Did you start making jewelry in addition to sculpting post-grad?
After college, I started a craft-themed commune in the cornfields of Wisconsin. An abandoned farm was given to us by the owner on the condition that we’d fix it up and make it somewhat livable. There were 12 of us. We each chose a craft. I chose jewelry, because I was inspired by [my old professor] George. He’d smoke a cigarette with ashes dripping into his beard as he welded jewelry that looked like armor. He made jewelry with big strong pebbles and set them in hammered prongs. I’d never seen jewelry like that before.

What did your first jewelry pieces at the commune look like?
They were tribal, strong, graphic pieces that had a futuristic flavor, but also looked like they could be thousands of years old. I began to sell things right away to a craft store; that was instant gratification. They were only $5 to $10 apiece. I got a lot of great feedback and I developed my own techniques; I barely read books on making jewelry.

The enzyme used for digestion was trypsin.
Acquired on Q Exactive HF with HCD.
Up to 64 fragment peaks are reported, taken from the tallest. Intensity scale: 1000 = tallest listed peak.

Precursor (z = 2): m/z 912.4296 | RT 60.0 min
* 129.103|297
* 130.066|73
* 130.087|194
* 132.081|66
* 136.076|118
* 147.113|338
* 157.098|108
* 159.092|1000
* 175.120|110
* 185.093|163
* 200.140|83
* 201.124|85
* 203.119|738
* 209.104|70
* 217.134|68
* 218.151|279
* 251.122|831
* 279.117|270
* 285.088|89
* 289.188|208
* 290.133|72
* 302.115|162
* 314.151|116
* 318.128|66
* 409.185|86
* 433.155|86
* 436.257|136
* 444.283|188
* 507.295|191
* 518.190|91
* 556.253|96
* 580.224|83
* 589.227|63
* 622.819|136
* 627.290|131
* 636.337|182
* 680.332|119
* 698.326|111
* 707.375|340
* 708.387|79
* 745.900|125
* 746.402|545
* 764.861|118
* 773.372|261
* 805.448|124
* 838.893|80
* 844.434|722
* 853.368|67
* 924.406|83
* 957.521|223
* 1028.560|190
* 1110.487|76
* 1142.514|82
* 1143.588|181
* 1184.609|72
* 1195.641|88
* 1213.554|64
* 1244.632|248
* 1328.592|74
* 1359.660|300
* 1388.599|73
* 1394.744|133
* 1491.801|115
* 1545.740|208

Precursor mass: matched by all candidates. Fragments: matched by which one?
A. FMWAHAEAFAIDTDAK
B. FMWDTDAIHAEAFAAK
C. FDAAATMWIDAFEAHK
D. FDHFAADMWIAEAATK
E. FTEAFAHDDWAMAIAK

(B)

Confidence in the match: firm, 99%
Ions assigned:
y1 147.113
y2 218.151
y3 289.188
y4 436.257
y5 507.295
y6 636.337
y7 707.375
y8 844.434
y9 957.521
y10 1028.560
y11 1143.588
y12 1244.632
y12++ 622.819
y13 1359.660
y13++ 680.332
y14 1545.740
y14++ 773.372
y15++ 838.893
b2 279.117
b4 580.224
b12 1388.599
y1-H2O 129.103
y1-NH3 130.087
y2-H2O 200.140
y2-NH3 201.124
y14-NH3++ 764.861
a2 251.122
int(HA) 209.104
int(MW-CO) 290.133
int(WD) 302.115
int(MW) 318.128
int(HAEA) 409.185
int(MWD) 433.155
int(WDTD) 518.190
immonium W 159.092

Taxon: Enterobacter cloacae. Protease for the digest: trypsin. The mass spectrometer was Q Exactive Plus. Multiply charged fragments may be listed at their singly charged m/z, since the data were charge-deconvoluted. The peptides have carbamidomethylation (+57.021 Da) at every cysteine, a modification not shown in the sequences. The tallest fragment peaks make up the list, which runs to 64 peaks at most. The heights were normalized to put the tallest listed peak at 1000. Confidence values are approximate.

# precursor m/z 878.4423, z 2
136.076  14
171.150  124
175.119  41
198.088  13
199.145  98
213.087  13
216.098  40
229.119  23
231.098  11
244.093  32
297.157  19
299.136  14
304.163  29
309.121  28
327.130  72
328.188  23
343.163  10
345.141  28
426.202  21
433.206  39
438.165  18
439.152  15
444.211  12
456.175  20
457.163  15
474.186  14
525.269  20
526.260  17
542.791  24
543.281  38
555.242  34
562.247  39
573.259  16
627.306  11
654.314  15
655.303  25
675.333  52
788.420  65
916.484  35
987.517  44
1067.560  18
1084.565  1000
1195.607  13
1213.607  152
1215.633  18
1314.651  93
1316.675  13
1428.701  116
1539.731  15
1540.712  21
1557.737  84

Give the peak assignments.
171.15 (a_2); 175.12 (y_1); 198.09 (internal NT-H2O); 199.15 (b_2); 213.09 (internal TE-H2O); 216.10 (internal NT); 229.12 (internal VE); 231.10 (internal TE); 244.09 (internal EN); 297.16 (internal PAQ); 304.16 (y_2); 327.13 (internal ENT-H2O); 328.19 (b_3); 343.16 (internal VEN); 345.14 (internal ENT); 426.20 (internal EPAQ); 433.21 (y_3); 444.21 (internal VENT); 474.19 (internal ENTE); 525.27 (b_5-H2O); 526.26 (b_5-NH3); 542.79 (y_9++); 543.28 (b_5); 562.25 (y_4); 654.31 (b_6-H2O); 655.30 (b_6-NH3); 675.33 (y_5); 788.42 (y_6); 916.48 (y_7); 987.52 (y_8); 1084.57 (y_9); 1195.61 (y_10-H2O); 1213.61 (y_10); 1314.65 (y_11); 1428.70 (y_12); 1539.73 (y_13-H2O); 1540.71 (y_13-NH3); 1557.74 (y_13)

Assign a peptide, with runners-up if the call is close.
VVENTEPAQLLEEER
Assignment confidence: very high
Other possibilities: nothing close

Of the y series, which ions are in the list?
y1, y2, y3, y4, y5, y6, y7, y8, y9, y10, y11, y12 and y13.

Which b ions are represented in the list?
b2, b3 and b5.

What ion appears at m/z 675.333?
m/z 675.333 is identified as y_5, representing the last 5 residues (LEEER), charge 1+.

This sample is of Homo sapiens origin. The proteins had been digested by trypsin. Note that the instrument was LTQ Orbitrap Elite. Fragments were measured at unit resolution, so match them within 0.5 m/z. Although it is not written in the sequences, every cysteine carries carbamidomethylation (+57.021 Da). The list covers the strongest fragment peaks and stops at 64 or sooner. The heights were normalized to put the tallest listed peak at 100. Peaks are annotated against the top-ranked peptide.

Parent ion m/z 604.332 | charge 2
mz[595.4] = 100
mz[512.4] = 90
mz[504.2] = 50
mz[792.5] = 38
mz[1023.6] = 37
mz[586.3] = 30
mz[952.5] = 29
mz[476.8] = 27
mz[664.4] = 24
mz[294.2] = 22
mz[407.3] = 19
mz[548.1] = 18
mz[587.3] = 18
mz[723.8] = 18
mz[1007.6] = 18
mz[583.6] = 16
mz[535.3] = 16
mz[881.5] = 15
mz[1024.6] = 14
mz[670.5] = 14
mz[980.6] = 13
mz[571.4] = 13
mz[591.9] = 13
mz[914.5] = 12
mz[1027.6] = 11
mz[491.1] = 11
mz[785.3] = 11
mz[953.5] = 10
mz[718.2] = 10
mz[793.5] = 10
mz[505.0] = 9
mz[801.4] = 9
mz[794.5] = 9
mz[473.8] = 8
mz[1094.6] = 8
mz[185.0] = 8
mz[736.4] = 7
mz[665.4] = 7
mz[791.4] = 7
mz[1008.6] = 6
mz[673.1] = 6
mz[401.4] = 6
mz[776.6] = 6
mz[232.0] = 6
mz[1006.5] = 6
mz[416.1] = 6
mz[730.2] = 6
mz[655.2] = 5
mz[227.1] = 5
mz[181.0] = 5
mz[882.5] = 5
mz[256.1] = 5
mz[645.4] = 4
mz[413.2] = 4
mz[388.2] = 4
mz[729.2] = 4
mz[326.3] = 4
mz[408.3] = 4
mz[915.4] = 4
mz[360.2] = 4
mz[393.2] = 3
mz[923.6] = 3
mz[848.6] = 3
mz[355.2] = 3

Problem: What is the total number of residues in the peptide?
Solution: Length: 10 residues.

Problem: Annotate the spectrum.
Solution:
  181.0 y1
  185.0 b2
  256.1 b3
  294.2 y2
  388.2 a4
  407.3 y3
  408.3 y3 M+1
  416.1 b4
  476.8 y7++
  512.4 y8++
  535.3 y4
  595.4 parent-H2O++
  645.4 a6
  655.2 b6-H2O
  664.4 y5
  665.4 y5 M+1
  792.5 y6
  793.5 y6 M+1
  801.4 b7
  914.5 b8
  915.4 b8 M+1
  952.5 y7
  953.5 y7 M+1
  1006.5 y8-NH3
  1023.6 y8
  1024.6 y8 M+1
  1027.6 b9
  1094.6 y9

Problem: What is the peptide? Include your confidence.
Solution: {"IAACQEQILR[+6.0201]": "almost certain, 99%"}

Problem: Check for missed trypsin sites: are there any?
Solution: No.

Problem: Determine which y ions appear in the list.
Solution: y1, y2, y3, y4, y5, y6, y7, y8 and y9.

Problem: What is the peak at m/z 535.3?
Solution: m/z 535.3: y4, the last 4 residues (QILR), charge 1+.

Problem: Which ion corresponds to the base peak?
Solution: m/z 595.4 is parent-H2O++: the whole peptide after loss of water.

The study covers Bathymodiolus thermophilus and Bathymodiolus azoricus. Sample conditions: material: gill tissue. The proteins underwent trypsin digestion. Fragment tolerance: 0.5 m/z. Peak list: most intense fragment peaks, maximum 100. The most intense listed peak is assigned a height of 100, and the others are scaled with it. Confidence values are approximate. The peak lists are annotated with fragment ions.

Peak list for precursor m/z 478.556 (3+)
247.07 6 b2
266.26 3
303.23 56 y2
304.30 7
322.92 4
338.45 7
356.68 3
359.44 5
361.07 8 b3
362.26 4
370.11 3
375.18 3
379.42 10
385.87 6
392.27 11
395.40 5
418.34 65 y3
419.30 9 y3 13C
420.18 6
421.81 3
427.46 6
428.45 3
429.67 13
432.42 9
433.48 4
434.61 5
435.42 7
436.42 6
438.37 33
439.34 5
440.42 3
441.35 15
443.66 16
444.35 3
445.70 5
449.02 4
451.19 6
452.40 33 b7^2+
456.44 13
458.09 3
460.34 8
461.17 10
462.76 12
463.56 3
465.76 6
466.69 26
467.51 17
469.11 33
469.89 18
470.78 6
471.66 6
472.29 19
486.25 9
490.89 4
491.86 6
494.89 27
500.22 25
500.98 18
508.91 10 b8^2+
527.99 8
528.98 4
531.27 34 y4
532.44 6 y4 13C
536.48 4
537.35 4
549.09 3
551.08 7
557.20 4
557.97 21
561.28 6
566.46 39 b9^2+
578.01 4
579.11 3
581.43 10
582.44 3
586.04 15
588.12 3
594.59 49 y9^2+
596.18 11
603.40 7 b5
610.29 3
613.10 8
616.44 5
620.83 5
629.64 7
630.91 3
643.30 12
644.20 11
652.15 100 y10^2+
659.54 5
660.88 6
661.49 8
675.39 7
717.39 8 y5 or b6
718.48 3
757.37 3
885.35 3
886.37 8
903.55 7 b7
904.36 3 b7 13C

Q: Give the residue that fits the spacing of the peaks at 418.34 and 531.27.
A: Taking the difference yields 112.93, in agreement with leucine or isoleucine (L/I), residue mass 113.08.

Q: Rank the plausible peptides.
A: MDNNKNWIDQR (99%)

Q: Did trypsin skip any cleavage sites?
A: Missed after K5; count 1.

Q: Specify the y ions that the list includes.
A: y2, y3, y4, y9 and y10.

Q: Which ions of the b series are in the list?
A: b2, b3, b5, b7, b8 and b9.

Did you have any habits during your early days designing?
I used to smoke like crazy when I was designing. When I design I go into a state of flow where I don’t know if I am hungry, tired or anything; I’d chain smoke and listen to music the whole time.

What would you listen to?
While I was teaching myself to make jewelry, I’d listen to Led Zeppelin’s “A Whole Lot of Love” over and over again. I would hammer to it and go into this ecstatic state. It was the sexiest song when it came out. That music was embedded into the jewelry.

What was your big break, beyond the commune? 
I was discovered at the Putney Craft Tour in Vermont. A couple was very interested in my work and the lady bought one of my most expensive pieces, which was $75. Her name was Joan Sonnabend and she worked at a leading gallery in Boston. The couple also owned The Plaza hotel and the Sonesta hotel collection and were in the process of opening a gallery called Sculpture to Wear in The Plaza Hotel for jewelry artists. As soon as they saw my work, they wanted me to be a one-man show. They said, “We’re going to make you famous.” I walked out stunned—and I moved to New York shortly thereafter.